About 300 people attended a dinner last week to hear from two world-renowned scientists about progress in defeating a disease that now directly affects more than 25% of Canadians.
|Dr. Gary Lewis|
The event in Caledon East was sponsored by a cluster of Rotary Clubs: Bolton, Erin, Orangeville, Orangeville Highlands, Palgrave and Shelburne.
Lewis was presented with three cheques: $5,000 from Scotiabank, $3,000 from RBC Dominion Securities and $2,000 from the local Rotarians.
Since 1985, Rotary International has contributed $1.2 billion (US) to help eradicate polio – a job that is almost complete.
“It is my belief that Rotarians will rally behind the efforts of the McEwen Centre and Banting & Best Institute in battling diabetes, just as Rotarians have contributed to the worldwide elimination of polio,” said Brian Gentles of Erin, Assistant Governor of the cluster.
Type 1 diabetes, the more severe form of the disease, occurs when the body’s immune system mistakenly destroys the “beta” cells that produce insulin within the pancreas. Insulin injections help diabetics control their blood sugar, but the goal is to restore the body’s ability to produce its own insulin.
Type 2 diabetes, in which insulin is deficient, represents 90% of cases. It can often be controlled with diet and exercise, but insulin injections are needed in serious cases. Diabetes can lead to heart disease, stroke, blindness, kidney failure, impotence, depression and nerve damage, including amputations.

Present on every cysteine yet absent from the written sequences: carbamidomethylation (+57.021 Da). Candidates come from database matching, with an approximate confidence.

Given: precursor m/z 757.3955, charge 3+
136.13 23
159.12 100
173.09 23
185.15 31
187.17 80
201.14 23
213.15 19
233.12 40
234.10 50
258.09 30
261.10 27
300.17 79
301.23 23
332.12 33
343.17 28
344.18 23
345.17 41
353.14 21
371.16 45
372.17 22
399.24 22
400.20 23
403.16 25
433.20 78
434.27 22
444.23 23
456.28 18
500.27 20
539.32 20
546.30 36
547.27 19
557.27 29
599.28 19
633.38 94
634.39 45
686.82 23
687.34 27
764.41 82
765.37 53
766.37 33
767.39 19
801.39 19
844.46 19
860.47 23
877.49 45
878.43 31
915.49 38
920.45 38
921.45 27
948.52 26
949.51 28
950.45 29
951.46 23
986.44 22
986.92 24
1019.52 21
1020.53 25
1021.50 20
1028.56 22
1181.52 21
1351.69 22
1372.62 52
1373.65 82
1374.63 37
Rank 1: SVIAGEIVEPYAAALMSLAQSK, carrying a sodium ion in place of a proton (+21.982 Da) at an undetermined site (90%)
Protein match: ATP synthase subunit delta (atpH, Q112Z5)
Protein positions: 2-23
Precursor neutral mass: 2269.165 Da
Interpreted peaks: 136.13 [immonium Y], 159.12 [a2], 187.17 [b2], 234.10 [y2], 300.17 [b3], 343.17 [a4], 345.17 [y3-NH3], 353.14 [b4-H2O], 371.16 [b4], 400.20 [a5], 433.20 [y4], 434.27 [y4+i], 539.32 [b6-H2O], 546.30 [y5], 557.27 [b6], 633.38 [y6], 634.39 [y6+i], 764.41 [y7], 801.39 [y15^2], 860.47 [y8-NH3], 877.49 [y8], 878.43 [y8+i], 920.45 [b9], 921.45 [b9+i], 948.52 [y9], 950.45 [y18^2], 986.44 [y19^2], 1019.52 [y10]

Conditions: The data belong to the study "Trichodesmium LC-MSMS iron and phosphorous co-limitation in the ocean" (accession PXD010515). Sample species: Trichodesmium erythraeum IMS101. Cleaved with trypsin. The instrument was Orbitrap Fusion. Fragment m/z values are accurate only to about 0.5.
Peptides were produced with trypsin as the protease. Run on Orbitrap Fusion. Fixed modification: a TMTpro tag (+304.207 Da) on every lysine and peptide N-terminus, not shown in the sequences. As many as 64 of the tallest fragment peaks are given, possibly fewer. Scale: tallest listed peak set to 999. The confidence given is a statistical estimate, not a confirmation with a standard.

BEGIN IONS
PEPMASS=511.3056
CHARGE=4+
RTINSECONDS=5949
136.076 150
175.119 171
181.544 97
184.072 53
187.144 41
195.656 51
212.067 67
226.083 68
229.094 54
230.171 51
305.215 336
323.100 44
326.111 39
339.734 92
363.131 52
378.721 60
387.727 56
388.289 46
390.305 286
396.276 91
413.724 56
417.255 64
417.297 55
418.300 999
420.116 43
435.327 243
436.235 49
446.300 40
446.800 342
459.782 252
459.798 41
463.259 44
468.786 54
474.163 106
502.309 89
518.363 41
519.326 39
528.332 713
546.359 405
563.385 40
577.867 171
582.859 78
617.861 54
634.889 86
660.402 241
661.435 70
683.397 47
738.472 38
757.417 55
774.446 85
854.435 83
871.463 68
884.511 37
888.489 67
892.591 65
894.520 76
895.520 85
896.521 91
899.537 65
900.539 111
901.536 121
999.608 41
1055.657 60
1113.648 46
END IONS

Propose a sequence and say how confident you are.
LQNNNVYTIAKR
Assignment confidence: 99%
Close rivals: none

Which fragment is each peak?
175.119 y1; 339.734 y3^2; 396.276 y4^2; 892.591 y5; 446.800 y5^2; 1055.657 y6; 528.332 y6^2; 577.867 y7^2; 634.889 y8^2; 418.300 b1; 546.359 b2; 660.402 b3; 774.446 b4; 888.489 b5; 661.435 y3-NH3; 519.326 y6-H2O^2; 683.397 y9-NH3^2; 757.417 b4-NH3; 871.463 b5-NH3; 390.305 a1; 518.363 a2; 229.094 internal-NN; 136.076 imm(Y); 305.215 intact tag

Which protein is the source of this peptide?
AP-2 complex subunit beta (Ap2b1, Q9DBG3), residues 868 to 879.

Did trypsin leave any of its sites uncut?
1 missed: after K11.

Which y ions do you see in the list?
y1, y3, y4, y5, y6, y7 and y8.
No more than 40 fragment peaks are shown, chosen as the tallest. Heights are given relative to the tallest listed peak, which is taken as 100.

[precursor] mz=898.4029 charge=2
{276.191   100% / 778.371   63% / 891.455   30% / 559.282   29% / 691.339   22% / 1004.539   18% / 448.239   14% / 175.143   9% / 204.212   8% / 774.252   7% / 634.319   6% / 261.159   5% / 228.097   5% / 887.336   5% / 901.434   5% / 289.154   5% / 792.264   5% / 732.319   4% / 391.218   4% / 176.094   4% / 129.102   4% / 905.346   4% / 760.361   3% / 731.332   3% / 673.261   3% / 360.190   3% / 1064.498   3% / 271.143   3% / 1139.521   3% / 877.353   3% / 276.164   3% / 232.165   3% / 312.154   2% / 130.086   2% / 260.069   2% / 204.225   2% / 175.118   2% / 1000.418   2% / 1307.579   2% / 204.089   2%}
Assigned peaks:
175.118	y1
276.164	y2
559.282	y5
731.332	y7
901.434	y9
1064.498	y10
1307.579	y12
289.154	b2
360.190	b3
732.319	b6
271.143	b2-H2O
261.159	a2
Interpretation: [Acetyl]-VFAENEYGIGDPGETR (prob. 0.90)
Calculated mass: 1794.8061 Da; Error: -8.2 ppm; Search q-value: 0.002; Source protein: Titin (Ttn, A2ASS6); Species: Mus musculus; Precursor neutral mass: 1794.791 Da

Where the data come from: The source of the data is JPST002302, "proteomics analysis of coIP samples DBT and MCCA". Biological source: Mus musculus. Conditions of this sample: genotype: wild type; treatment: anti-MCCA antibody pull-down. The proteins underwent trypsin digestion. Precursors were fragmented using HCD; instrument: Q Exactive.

Lewis said while there are strong genetic factors behind diabetes, it is also “a disease of the poor”, since low income is linked to a higher risk of poor nutrition and less physical activity. While 3 million Canadians are known to have diabetes, another million may not know they have it, he said, and millions more have a high-glucose condition called pre-diabetes.
|Dr. Maria Cristina Nostro|
She works with embryonic stem cells, which are “pluripotent” – able to develop into any type of self-replicating cell, including an insulin-producing beta cell. She described her excitement in 2011 of training cells to make this transformation, injecting them into special mice without an immune system and seeing those human cells develop, delivering insulin to the blood to control sugar levels.
“We are now testing to see if we can cure a diabetic mouse,” she said. “We have very recent data suggesting we can normalize the sugar concentration. The data is extremely encouraging and we are just super-excited.”
Their goal is to understand what it takes to produce a supply of insulin-producing cells outside of a mouse. This would enable experimentation on transplant methods and drug therapy to ensure their survival and full function, leading to human trials.
“If we have enough of these cells, and if one day we can find a better immuno-suppressant regimen, we could actually cure Type 1 diabetes,” she said. “If we can find a drug that can improve the growth of the beta cells in vitro, maybe we can also help cure, or at least treat, Type 2 diabetes.”